contacts. The U.S. Department of Labor reports
that 63.4 percent of all workers use informal
job finding methods.
- Mark S. Granovetter, a Harvard sociologist,
reported to Forbes magazine that "informal
contacts" account for almost 75 percent
of all successful job searches. Agencies find
nine percent of new jobs for professional
and technical people, and advertisements yield
another 10 percent or so.
The Benefits of Networking
If you are serious about finding the best position for
your next career move in a timely manner, you must network.
At least 60 percent of job openings in the U.S. are not
filled through advertising, recruiters or other traditional
methods. They are filled through networking and informal
contacts. The goal is to move into the hidden, un-advertised
job market, using every available resource that contact
with other people will provide you.
Current employees are among the best sources of referrals.
Many firms report that 40 to 50 percent of their openings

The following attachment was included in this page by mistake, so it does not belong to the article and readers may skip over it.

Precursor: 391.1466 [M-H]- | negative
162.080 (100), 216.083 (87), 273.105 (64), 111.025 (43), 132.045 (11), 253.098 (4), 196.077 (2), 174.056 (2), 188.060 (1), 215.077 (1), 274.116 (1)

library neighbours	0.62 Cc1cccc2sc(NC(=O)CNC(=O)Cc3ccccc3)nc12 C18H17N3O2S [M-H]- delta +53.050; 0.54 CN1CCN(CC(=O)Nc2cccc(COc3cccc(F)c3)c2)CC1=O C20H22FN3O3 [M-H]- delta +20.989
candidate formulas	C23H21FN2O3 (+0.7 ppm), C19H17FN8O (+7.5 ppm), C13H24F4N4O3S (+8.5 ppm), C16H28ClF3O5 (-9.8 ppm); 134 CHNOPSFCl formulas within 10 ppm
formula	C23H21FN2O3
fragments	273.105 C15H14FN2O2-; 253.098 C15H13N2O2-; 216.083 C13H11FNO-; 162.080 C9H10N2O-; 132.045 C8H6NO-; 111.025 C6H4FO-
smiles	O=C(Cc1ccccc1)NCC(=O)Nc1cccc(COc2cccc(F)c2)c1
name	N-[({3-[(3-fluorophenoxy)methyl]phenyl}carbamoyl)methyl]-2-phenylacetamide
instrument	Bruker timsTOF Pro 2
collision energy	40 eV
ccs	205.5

are filled by candidates referred to by staff members. Moreover,
companies view such candidates more favorably than those
brought in through other methods, because they already know
something about the organization and have a personal connection
Here's an example of the extraordinary benefits of networking
from The Job Hunting Handbook: Includes the Job Outlook
to 2008 by Harry Dahlstrom. Mr. Dahlstrom writes: Just
pretend that you are an employer and you have a job opening
to fill. Which of the following would you be most eager
to interview: (a) an unknown person who answers your advertisement,
(b) an unknown person who mails you a resume, or (c) a friend